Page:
In 2013 someone suggested to me that I try Qigong. My response was: I don’t know what that is. I had returned to Australia after what had been pretty much two years of travelling and self-exploration, after leaving my 15-year career in Property at the end of 2010. I had started a business in wellbeing and it wasn’t going so well, I felt lost and unsure of what to do next. I went home and googled Qigong to discover that it was an ancient Eastern self-healing practice derived from Traditional Chinese Medicine. I found the person that would become my first Qigong teacher; Lee Holden. My google search led me to YouTube and to various short videos from Lee Holden that shared what was described as a modern form of Qigong. I started practicing at home, it felt good.
Qigong is pronounced ‘chee-gong’, which is two words ‘Qi’ meaning life energy and ‘Gong’ meaning work or cultivate. Sometimes the spelling is Chi Kung or Qi Gong, in terms of pronunciation I’ve got to say I’ve heard it all over the past 5 years! The dictionary describes Qigong as ‘a Chinese system of physical exercises and breathing control related to tai chi’, I prefer to describe it as a practice of presence. It is a moving meditation and mindfulness practice that explores acupressure, slow stretches, gentle flowing movement and stillness. It is similar to tai chi although generally it is more static and meditative, and less difficult.
Qigong… why do you want it?
Our modern lifestyles are predominantly characterized by busyness; cramming as much as we can into each day, in every area of life; family, business and leisure. In a nutshell modern life is ‘yang’ – active, engaged, rapid, overloaded. The opposite aspect of yang is ‘yin’. Yin is the passive – slow, restful, calm, soft. Yin and yang are opposing yet complementary and interdependent opposites. You can’t have one without the other. Much like the breath, you can’t breathe in without breathing out, and like two sides of the same coin.
Active, engaged and busy needs slow, rest and calm to endure. It is not possible to have yang without yin… not for very long. Too much yang leads to burnout, overwhelm and depletion.
Qigong is the ultimate yin practice and research indicates it delivers many physical and emotional health benefits (Jahnke et al. 2010). An article in Time (2017) titled ‘Why Tai Chi as good for you as Crossfit’ shares that health benefits can include regulated blood pressure, improved immunity and cardiovascular health, as well as lower rates of insomnia, depression, illness and inflammation. Dr. Peter Wayne, director of research at the Osher Center for Integrative Medicine at Harvard Medical School describes it as ‘meditation on wheels’. You receive all the cognitive benefits you might get from meditation; mental clarity and focus and lower stress, AND you’re getting physical exercise.
Ultimately we don’t need more yang, most people seek out high intensity leisure and fitness activities as a way to relieve stress and overwhelm when what their bodies, minds and spirits are calling for is more yin…more rest, more calm.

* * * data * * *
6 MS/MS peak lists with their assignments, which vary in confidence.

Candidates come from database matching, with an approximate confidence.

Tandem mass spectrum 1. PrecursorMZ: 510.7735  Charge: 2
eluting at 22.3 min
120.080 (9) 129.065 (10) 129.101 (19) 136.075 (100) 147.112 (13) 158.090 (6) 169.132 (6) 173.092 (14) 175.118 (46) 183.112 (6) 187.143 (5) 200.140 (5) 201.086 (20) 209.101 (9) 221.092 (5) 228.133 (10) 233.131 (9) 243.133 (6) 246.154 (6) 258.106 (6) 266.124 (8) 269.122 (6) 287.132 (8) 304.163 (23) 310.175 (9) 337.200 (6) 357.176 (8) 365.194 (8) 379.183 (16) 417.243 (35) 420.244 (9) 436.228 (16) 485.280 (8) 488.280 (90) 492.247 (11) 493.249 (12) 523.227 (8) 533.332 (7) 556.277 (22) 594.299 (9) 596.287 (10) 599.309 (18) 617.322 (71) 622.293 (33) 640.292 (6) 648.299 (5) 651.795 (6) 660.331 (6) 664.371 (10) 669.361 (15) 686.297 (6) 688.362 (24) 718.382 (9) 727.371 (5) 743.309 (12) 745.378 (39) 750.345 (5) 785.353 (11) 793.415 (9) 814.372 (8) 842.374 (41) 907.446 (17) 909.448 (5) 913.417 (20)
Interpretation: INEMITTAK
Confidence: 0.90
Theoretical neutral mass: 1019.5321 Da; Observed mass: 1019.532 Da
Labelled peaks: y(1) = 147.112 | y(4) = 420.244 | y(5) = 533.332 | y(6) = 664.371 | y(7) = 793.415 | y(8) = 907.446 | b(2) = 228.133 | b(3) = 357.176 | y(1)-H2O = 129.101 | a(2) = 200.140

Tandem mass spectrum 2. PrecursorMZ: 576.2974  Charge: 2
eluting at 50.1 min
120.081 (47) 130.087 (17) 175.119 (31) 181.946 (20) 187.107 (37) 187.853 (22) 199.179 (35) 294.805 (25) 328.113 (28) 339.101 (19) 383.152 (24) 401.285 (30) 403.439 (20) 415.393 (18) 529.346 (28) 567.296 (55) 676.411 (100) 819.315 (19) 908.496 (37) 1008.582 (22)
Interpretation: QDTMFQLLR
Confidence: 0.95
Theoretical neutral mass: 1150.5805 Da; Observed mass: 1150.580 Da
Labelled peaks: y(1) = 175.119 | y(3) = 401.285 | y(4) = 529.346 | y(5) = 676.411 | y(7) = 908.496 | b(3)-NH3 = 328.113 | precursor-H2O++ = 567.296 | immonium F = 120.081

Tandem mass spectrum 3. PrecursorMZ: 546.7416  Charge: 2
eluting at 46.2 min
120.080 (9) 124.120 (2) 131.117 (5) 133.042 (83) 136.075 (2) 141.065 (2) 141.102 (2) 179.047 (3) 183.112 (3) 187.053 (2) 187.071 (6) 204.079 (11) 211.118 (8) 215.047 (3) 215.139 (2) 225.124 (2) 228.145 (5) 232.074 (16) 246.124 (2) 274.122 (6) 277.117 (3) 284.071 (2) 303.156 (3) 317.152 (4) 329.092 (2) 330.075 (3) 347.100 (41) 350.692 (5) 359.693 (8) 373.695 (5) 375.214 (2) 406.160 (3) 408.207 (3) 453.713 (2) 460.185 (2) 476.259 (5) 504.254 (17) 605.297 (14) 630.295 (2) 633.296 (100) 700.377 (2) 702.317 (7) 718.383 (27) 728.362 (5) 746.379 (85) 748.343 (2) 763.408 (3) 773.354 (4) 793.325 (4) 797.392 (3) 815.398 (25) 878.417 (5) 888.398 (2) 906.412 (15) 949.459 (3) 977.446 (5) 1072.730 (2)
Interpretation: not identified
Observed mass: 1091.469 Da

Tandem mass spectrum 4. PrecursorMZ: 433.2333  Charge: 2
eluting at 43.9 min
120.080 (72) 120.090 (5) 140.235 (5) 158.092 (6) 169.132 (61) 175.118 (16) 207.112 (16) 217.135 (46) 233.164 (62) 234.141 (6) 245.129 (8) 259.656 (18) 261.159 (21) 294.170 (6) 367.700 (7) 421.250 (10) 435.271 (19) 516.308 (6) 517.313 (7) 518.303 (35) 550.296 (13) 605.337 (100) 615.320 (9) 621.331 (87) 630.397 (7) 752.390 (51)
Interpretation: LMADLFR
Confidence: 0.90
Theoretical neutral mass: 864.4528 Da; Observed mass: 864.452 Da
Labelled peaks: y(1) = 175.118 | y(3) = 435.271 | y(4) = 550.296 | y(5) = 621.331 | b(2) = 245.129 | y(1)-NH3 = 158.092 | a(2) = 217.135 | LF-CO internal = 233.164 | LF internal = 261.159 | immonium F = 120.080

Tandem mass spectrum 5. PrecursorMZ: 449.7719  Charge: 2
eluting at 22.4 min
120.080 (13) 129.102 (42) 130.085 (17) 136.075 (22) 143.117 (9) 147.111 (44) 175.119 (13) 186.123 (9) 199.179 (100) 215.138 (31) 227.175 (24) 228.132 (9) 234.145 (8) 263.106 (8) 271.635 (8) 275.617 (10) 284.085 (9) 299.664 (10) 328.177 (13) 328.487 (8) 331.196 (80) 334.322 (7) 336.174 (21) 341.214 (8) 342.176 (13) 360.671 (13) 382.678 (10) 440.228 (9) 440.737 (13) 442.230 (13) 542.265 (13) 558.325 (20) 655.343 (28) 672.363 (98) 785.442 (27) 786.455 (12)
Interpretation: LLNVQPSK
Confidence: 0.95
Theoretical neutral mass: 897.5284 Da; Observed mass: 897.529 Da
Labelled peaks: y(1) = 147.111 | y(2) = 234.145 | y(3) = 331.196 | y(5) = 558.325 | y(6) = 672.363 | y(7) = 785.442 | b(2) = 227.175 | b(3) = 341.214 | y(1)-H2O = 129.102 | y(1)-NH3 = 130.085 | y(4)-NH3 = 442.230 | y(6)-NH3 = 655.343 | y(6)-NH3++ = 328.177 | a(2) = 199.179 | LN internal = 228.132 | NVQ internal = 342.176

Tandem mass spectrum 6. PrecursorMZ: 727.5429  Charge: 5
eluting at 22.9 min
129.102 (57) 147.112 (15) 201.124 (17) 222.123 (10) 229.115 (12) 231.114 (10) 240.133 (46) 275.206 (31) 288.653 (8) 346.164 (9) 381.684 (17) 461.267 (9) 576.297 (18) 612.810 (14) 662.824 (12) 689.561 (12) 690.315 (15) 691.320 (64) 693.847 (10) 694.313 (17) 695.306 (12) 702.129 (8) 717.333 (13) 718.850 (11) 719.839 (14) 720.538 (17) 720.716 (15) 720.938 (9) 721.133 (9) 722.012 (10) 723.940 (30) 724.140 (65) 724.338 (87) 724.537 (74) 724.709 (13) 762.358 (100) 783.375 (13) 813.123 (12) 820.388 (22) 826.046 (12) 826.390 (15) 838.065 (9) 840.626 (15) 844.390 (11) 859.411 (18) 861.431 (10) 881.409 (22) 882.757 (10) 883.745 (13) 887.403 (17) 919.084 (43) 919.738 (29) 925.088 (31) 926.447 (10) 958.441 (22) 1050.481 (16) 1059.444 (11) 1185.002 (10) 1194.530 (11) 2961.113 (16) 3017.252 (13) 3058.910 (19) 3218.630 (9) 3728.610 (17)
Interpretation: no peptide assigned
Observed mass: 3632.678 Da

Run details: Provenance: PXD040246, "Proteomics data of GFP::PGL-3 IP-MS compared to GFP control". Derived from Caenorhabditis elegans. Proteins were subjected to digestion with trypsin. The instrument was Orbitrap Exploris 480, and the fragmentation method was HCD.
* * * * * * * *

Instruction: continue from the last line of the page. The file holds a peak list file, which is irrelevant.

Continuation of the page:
Qigong – it’s for everyone
Back in 2013 when I discovered Qigong I had no idea that I would end up teaching the practice and that it would change my life in so many ways. I often describe it as a practice of becoming intimately connected to yourself and I believe when you really know yourself you are able to better connect to others and the world around you.
Some of the things I love about Qigong are:
- It’s accessible. It is possible for people of all levels of fitness and mobility to undertake, the movements and postures are scalable and adaptable depending on a person’s needs.
- It’s easy. You don’t need to twist yourself into a pretzel or almost make yourself sick from exertion.
- You don’t need anything. You can do it anywhere, anytime and in just a few minutes if that is all you have.
- Its engaging in a completely different way than most other activities and exercise, it’s about practicing mastery.
- Doing less. This is a fundamental aspect of the practice. Unlike the rest of our lives (a lot of the time) qigong is about doing less – being more.
Qigong – where can you get it?
Like everything, of course you can get Qigong online! There are a multitude of videos and online offerings. Personally, I like to practice Qigong in a group, in person and I highly recommend a trained and knowledgeable teacher. Many of my students comment that when you’re doing the movement or posture correctly it feels better (not surprisingly), that element is something you can’t get online. There’s also the community aspect, I am passionate about bringing people together IRL (in real life!) and in qigong we have a name for the energy that is cultivated collectively by a group, it’s called Qichang Gong.
Small group and private session Qigong is offered at my specialised studio Chi Space in Balaclava (Melbourne, Australia). The studio is designed to be a place of ‘doing less’ offering tea, social space and a small library. We open 30 minutes prior to class for tea, chit chat and rest, the ethos being to imbue the fundamental of ‘doing less’ into life. After all, the reason we practice in a formal way (qigong class) is ultimately to take that practice into the rest of our lives.
There are many classes each week, find one that suits you at our website. Bookings essential.